What is alcohol withdrawal syndromes (AWS)?

    Alcohol withdrawal syndrome (AWS) is the name for the collective symptoms that occur when a heavy drinker – someone with alcohol use disorder – suddenly stops or significantly reduces their alcohol consumption. Alcohol withdrawal syndromes can be mild to moderate or severe, including hallucinations, delirium and seizures. In some cases, alcohol withdrawal syndromes can be life-threatening.

    Is alcohol withdrawal dangerous?

    Yes, sudden alcohol withdrawals can be dangerous, even life-threatening. It’s possible to die from alcohol withdrawal but it’s not common. Regardless, abruptly stopping alcohol if you are a heavy drinker is not recommended without professional medical assistance.

    If you suddenly quit drinking alcohol, your system stops releasing the massive amounts of dopamine and other neurotransmitters which it did when you had alcohol in your system. This can cause your brain literally to go into shock because it doesn’t know what to do without this chemical messenger.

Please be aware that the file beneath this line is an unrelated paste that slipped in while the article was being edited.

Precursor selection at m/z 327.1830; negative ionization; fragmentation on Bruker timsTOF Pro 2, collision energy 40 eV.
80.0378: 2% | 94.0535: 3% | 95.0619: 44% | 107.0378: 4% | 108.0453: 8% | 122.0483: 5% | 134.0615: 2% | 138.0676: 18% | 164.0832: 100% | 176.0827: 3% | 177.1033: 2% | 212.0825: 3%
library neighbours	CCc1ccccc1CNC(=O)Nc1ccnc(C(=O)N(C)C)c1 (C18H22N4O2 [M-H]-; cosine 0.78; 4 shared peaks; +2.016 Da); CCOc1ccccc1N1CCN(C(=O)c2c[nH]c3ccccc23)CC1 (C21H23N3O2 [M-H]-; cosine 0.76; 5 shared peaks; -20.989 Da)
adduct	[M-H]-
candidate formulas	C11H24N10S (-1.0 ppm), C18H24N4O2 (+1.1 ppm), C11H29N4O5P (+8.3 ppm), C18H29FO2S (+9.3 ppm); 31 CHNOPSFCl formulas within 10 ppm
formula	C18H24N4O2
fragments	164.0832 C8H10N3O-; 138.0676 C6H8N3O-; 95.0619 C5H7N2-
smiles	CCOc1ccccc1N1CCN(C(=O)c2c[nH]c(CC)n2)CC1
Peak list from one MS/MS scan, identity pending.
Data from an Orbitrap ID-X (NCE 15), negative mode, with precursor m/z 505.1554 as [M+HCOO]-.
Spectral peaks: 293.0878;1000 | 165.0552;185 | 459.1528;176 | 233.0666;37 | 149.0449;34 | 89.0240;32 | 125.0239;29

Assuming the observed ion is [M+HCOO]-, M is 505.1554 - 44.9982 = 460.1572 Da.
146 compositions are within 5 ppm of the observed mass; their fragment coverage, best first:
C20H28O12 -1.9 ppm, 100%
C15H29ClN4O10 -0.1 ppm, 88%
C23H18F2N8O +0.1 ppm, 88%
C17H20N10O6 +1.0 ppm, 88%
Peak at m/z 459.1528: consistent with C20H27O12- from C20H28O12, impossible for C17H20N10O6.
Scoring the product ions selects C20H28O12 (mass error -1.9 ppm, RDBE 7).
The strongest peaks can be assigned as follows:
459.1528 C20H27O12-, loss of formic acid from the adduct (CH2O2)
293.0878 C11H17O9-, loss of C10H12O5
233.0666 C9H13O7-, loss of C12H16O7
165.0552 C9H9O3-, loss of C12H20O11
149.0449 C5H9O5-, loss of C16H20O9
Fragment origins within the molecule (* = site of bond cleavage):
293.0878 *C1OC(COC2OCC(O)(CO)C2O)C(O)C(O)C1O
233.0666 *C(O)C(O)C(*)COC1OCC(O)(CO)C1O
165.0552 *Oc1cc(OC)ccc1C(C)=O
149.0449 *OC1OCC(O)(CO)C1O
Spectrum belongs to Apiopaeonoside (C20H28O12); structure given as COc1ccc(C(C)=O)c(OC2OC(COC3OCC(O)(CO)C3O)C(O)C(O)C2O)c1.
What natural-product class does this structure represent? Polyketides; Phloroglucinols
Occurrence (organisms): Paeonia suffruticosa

Basically, alcohol itself is a sedative. When you suddenly stop drinking alcohol after developing a dependence on it, you can enter a state of hyperarousal. This can cause heart arrhythmias and kidney and liver dysfunction which can be fatal. These withdrawal symptoms need to be managed by a professional doctor in a supervised detox process to remove the risk of danger to yourself.

    What causes drug withdrawal symptoms

    What causes drug withdrawal symptoms?

    If you are exposed to any type of substance for a regular period of time, the substance throws off your body’s sense of balance. This is known as homeostasis. Homeostasis is the state of stable internal, physical and chemical conditions maintained by a living organism. If homeostasis is successful, life continues. If it is unsuccessful, it results in decay or the death of the organism.

    Your central nervous system works very hard to maintain homeostasis and it does this by introducing counter-regulatory processes. This involves modifying the levels of certain neurotransmitters, hormones and other natural chemicals in your body.